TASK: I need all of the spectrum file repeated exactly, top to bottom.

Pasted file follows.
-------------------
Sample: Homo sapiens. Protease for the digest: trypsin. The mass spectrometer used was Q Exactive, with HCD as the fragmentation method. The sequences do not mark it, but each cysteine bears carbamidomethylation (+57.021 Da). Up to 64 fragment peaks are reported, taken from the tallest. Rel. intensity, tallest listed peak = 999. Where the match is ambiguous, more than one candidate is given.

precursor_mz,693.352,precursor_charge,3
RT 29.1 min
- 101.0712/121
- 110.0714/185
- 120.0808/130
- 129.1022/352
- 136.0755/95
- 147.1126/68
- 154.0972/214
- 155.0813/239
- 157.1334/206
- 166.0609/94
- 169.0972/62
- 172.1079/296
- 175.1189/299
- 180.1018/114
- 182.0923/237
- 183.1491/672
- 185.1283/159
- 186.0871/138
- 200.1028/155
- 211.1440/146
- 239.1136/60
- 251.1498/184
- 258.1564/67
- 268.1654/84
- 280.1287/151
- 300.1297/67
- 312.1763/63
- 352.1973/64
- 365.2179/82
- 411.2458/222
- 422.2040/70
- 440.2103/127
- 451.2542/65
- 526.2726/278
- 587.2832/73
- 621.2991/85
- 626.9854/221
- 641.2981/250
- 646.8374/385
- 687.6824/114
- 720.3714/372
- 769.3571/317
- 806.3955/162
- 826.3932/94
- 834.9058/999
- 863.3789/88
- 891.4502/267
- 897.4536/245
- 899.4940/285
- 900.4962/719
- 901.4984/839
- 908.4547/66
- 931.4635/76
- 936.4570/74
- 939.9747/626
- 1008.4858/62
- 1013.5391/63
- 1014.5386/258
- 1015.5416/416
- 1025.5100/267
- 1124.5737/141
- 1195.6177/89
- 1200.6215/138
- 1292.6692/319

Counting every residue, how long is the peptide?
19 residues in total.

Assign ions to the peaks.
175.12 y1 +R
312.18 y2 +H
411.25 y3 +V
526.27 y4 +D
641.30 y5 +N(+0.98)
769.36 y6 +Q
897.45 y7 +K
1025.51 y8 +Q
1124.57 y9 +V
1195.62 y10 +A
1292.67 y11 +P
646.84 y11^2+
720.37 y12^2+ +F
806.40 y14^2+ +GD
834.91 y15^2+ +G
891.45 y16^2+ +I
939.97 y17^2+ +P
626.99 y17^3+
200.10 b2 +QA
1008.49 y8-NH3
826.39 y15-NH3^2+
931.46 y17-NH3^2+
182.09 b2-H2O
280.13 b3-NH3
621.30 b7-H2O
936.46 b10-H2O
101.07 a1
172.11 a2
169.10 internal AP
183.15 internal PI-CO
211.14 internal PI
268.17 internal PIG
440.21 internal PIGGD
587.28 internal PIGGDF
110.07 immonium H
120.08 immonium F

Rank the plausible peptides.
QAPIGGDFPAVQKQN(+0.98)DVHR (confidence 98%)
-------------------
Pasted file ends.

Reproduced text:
Sample: Homo sapiens. Protease for the digest: trypsin. The mass spectrometer used was Q Exactive, with HCD as the fragmentation method. The sequences do not mark it, but each cysteine bears carbamidomethylation (+57.021 Da). Up to 64 fragment peaks are reported, taken from the tallest. Rel. intensity, tallest listed peak = 999. Where the match is ambiguous, more than one candidate is given.

precursor_mz,693.352,precursor_charge,3
RT 29.1 min
- 101.0712/121
- 110.0714/185
- 120.0808/130
- 129.1022/352
- 136.0755/95
- 147.1126/68
- 154.0972/214
- 155.0813/239
- 157.1334/206
- 166.0609/94
- 169.0972/62
- 172.1079/296
- 175.1189/299
- 180.1018/114
- 182.0923/237
- 183.1491/672
- 185.1283/159
- 186.0871/138
- 200.1028/155
- 211.1440/146
- 239.1136/60
- 251.1498/184
- 258.1564/67
- 268.1654/84
- 280.1287/151
- 300.1297/67
- 312.1763/63
- 352.1973/64
- 365.2179/82
- 411.2458/222
- 422.2040/70
- 440.2103/127
- 451.2542/65
- 526.2726/278
- 587.2832/73
- 621.2991/85
- 626.9854/221
- 641.2981/250
- 646.8374/385
- 687.6824/114
- 720.3714/372
- 769.3571/317
- 806.3955/162
- 826.3932/94
- 834.9058/999
- 863.3789/88
- 891.4502/267
- 897.4536/245
- 899.4940/285
- 900.4962/719
- 901.4984/839
- 908.4547/66
- 931.4635/76
- 936.4570/74
- 939.9747/626
- 1008.4858/62
- 1013.5391/63
- 1014.5386/258
- 1015.5416/416
- 1025.5100/267
- 1124.5737/141
- 1195.6177/89
- 1200.6215/138
- 1292.6692/319

Counting every residue, how long is the peptide?
19 residues in total.

Assign ions to the peaks.
175.12 y1 +R
312.18 y2 +H
411.25 y3 +V
526.27 y4 +D
641.30 y5 +N(+0.98)
769.36 y6 +Q
897.45 y7 +K
1025.51 y8 +Q
1124.57 y9 +V
1195.62 y10 +A
1292.67 y11 +P
646.84 y11^2+
720.37 y12^2+ +F
806.40 y14^2+ +GD
834.91 y15^2+ +G
891.45 y16^2+ +I
939.97 y17^2+ +P
626.99 y17^3+
200.10 b2 +QA
1008.49 y8-NH3
826.39 y15-NH3^2+
931.46 y17-NH3^2+
182.09 b2-H2O
280.13 b3-NH3
621.30 b7-H2O
936.46 b10-H2O
101.07 a1
172.11 a2
169.10 internal AP
183.15 internal PI-CO
211.14 internal PI
268.17 internal PIG
440.21 internal PIGGD
587.28 internal PIGGDF
110.07 immonium H
120.08 immonium F

Rank the plausible peptides.
QAPIGGDFPAVQKQN(+0.98)DVHR (confidence 98%)